Sunday, July 20, 2008

Richard Seymour and his critics

I suppose I should have something to say about this, inasmuch as it briefly reviews my contribution to 'Christopher Hitchens and His Critics'. The author of the review, Max Dunbar, describes my piece as 'scatological', which is true to the extent that it contains one swear word near the end. But I'm sure he meant to say 'abusive', which is far more to the point. He says that my critique of Hitchens is that he changes his mind a lot. It is not that. It is, partially, that he fabulates, retrospectively adjusting his positions so as to render them a great deal more coherent than they actually are (the tale of his Damascene conversion in a Kurdish jeep is the key example). This is not the end of Hitchens misrepresentations, but since the author of the Butterflies and Wheels article doesn't bother to deal with these, neither will I.

Dunbar says that I claim "that the jihadis and ex-Baathists in Iraq are a ‘grassroots guerilla movement, one that has arisen because of the brutality of the occupation’", and that my "sources for this statement are the CIA (!) and a bunch of antiwar websites similar to his own." In fact, the antiwar websites mentioned just provide graphics of data gathered by the Multinational Forces in Iraq and supplied by the US Department of Defense, which I have cited directly elsewhere (Dunbar could have asked me, or he might have checked the dossier in the sidebar). The statistics speak for themselves: the vast majority of attacks by insurgents are directed against occupation troops, not against civilians or even America's local auxiliaries. The exclamation mark beside 'CIA' is also unwarranted. In this case they provided 'evidence against interest'. In other words a branch of the American state supplied information about the nature of the military opposition to the occupation that directly contradicted a case being produced and disseminated energetically by that state.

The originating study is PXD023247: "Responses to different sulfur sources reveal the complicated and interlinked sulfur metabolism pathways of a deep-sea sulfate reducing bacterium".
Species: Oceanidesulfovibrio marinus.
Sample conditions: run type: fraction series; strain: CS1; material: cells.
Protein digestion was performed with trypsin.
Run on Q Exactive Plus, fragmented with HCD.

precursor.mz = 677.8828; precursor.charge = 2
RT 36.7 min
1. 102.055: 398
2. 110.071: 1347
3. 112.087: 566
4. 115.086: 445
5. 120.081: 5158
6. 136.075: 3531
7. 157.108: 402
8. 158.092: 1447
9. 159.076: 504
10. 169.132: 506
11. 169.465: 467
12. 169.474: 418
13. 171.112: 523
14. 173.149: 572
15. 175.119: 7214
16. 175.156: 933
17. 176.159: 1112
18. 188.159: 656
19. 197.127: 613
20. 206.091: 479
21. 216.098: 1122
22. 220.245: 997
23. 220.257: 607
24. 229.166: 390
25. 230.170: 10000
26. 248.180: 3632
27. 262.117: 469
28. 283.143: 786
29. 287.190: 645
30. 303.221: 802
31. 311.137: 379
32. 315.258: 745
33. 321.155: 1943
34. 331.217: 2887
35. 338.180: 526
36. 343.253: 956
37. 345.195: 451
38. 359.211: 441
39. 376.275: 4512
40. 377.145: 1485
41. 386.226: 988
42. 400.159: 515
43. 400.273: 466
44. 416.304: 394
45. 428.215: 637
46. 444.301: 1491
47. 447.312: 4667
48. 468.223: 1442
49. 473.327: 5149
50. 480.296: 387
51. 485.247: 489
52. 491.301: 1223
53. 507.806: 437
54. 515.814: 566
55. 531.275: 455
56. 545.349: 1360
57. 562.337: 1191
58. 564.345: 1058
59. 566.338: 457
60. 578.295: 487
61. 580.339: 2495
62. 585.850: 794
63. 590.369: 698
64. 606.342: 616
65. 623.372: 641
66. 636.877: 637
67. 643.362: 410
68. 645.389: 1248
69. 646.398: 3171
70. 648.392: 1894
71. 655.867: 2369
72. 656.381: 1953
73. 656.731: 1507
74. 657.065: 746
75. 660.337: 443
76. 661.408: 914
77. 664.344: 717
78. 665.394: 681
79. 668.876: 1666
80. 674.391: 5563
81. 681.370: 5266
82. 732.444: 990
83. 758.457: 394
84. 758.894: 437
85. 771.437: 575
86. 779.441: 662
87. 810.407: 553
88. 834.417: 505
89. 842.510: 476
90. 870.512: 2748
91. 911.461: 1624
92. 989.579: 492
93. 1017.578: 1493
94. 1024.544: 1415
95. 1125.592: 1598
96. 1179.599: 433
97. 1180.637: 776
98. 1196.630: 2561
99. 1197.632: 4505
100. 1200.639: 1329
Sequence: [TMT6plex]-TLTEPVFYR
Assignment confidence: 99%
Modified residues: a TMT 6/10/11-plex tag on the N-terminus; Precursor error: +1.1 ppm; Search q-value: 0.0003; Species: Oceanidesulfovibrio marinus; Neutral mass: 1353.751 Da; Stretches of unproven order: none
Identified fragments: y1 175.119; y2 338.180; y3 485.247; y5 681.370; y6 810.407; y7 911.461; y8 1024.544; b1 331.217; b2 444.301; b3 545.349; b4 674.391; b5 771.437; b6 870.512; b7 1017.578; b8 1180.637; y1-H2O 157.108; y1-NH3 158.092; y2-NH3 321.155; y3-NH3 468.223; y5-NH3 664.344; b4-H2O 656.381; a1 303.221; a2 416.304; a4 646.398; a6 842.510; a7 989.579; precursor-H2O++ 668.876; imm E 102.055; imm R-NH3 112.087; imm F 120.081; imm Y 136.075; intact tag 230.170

Dunbar accuses me of "believing that the murder of young working-class Americans is somehow understandable". I don't. I think the killing of occupation soldiers (which is presumably who he means) is more than understandable - it is an absolute necessity. I am not persuaded, as Dunbar appears to be, that one should not defend oneself against an armed occupation soldier because he may be working class. He adds that I "perceive the killing of trade unionists and aid workers and the bombing of mosques and UN buildings as mere collateral damage." Not only did I not say this in the article, but I don't think I've ever said it. It isn't even implied, so far as I can tell. That exhausts Dunbar's engagement with the article in question, but there is one other thing. He mentions, before he gets to discussing my piece, that I run an "unreadable" weblog. On this evidence, it would be more accurate to say that he finds it unreadable, because he is demonstrably incapable of properly reading what he purports to be criticising.